• ordering access and inspection of the books and records of the company by the party that does not have access (eg a minority shareholder).

Normally, at the first directions hearing, the Court will attempt to maintain the status quo between the parties until the preliminary steps are taken and the parties attempt to mediate. A problem can emerge if the applicant fails to explain its claim in sufficient detail and all the issues in dispute are not sufficiently ventilated before the mediation. Should this occur, the defendant could request an order seeking further details.

Matters under the pilot program are normally mediated by either an Associate Judge or a Judicial Registrar but a private mediator can also be used. Should the matter fail to settle, it will be referred to a Judge for further directions and the parties can undertake the more detailed and expensive steps leading to a contested hearing.

Benefits of the Victorian pilot program

The pilot program provides parties with the ability to resolve their shareholder disputes more quickly and efficiently than a traditional court process. The program also reduces legal costs and management time that may be lost in dealing with the dispute. The imposition of a three-page limit on affidavits is just one very practical example of the way the pilot program helps to simplify and streamline matters. This contrasts starkly with traditional proceedings where affidavits can be lengthy, and often attach multiple exhibits including a detailed history of correspondence between the parties which can take time to trawl through.

Not all shareholder disputes will be suitable for management by the Court under the pilot program. Publicly listed companies and matters involving complex trust structures are singled out by the Court as unlikely to be suitable for the program.

The importance of an independent valuation in oppression proceedings

Most oppression cases are, in effect, valuation cases involving disputes about how, and for what price, one shareholder (normally the minority shareholder) can exit the business. Obtaining an independent valuation or valuations, and doing so early, allows the parties to fully understand the commercial issues and what they are truly fighting for. Quite often, minority shareholders believe their shareholding to be worth far more than a valuation reveals, particularly in a closely held company subject to many shareholder restrictions. An independent valuation can shed the harsh light of reality upon parties with uncommercial expectations both in terms of the majority and the minority.

One valuation or two?

While each proceeding is determined on its merits, some judges have shown a preference for parties obtaining one joint valuation. The advantages of this approach are cost saving, possibly time saving and the benefit of having a jointly appointed independent expert providing a view on the value of a business.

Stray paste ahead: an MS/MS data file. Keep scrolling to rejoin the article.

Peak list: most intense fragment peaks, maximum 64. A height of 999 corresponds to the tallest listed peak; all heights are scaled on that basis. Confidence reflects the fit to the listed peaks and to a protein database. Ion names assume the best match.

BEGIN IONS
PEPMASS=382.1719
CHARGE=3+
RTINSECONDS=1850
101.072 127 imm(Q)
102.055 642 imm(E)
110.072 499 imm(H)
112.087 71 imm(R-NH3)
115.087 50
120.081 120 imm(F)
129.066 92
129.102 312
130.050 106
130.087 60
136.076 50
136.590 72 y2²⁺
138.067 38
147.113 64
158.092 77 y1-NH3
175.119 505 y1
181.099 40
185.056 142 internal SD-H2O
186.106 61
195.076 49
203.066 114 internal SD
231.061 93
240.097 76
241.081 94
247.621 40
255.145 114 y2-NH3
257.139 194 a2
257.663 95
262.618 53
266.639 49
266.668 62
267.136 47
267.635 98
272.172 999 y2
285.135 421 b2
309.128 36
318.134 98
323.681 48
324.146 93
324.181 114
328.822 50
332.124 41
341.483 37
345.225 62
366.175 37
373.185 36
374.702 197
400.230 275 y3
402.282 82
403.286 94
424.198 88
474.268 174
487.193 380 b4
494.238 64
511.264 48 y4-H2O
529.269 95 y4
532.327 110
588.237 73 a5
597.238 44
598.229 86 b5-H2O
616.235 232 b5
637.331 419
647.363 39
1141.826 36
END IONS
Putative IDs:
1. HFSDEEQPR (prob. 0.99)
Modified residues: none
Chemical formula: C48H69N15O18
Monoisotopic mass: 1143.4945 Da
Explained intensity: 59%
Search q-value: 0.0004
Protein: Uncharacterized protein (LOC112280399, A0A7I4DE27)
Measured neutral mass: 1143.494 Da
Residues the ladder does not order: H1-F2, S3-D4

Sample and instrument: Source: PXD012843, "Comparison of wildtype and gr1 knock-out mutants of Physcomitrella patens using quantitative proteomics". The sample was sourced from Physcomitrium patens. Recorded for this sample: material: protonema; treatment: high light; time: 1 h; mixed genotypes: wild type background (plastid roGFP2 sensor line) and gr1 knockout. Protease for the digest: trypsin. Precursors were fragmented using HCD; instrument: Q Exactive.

However, the process of engaging a joint valuer also has its critics. It can sometimes be difficult for one joint valuer to ensure the valuation properly responds to the competing perspectives of the parties in a dispute. It can also be a challenge for a single valuer to get the full picture from both sides, and there is sometimes a lack of willingness for a party to engage with a joint valuer as openly they might engage with their 'own' valuer.

Having two experts can address these concerns and also fully tease out the contrasting perspectives of value, like the tension between a buyer and seller. And, in large disputes when faced by a joint expert, each party often engages its own 'consulting expert' in order to assist with instructing the joint valuer and reviewing their report. In these circumstances, there are effectively three experts engaged in the matter, thereby eliminating any costs savings that might theoretically flow from having one jointly appointed valuer.

Key takeaways

Untangling the competing claims of shareholders can be complex and expensive both in terms of legal costs and lost management time.

The Victorian Supreme Court pilot program provides an effective method to resolve disputes in a more efficient and cost effective manner. The extension of the pilot program into 2018 is a positive development both for parties based in Victoria, and for those based elsewhere who may continue to follow the approach as an alternative to more intensive and costly court proceedings.

The other clear key to ensuring shareholder disputes are managed as effectively as possible is to give proper consideration to independent valuations, and to do so early on. Whether this involves a single valuation from a jointly appointed valuer, or two valuations from separate valuers appointed by each party, the process of shining a spotlight on what the parties are actually fighting for can help streamline arguments and reduce the overall time and cost invested in resolving a dispute.

This article is intended to provide commentary and general information. It should not be relied upon as legal advice. Formal legal advice should be sought in particular transactions or on matters of interest arising from this article. Authors listed may not be admitted in all states and territories